Antibacterial property analysis In this study, the antimicrobial property of AgNPs were investigated by growing B. subtilis and K. pneumoniae colonies on Muller-Hinton agar plates supplemented with AgNPs. Results obtained in previous studies also support the antibacterial potential of AgNPs. In the Muller-Hinton agar plate the zone of inhibition was observed around both the disc (AgNO3 and AgNPs) as shown in Figure 5.

In both cases (AgNO3 and AgNPs) inhibition zone for gm+ veB. subtilis and gm - K. pneumonia were equal. But, in comparison to AgNO3 and AgNPs, The zone of bacterial inhibition by AgNPs was more than AgNO3. No zone of inhibition was obtained in case of control and Hedera helix extract.

Showing Zone of Inhibition Around the Discs: Right (K. pneumonia), Left (B. subtilis)

4. Discussion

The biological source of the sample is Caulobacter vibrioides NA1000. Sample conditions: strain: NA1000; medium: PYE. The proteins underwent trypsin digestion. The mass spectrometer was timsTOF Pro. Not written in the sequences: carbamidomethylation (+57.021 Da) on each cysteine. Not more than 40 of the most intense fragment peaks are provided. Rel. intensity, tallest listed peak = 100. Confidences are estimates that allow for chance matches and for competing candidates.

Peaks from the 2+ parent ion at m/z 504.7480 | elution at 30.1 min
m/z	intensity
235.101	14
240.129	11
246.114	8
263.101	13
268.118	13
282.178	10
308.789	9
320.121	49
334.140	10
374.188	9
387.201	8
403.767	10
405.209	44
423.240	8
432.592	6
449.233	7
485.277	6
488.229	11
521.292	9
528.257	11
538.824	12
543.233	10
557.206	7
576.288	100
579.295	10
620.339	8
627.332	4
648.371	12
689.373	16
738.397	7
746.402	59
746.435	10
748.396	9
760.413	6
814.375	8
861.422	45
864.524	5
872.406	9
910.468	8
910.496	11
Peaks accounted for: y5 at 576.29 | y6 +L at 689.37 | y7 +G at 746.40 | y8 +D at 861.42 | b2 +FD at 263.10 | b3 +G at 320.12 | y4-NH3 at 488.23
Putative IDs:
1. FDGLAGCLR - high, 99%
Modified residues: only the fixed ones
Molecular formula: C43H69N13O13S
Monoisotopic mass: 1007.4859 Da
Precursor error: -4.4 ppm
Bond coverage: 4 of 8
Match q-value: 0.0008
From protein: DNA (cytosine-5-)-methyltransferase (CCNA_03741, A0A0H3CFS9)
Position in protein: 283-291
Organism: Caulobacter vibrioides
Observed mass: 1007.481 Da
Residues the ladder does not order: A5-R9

The bio reduction approach toward the synthesis of silver nanoparticles is also quite eco-friendly when compared to existing chemical and physical methods. In the present study, it is found that Hedera helix extract can also be a good reducing agent for synthesis of silver nanoparticles and its related kinetics would help to synthesis desired size ranges of nanoparticels to suite a variety of applications. The colloidal silver nanoparticles were studied using different characterization techniques such as Uv-vis spectroscopy, TEM and DLS. The resulted of colloidal silver nanoparticles were evaluated for antibacterial activity. The colloid of silver nanoparticles has got enhanced antibacterial activity against Gram-positive (B. subtilis) and Gram-negative (K. pneumonia), bacteria. In 2010 Bylka et al. introduce Hedera helix as medicinal plant and Ivy leave extracts exhibit spasmolytic/antispasmodic, anti-inflammatory, antimicrobial, analgesic, anthelmintic, antitrypanosomial, antileishmanial, antitumor, antimutagenic, moluscocidal, antioxidant and antithrombin activities [14]. In 2001 Hussain et al. used cytotoxic potential of Hedera helix leaves [15]. Due to the development of antibiotic resistance and the outbreak of infectious diseases caused by resistant pathogenic bacteria, the researchers are now searching for new unconventional antibacterial agents. Ansari et al. in 2011 Examined antibacterial effect of silver nanoparticles (synthesis by chemical methods) against Staphylococcus aureus and results showed that AgNPs exhibit bacteriostatic and bactericidal effect towards all clinical isolates [16]. Also, Sadeghi et al. 2011 investigated antibacterial activity of silver nanoparticles (synthesis by chemical methods) against S aureus and E coli and results showed that the antibacterial activity against E coli is lower than that against S aureus, probably because of the difference in cell walls between gram positive and gram negative bacteria [17]. The results of this study are in agreement with our studies.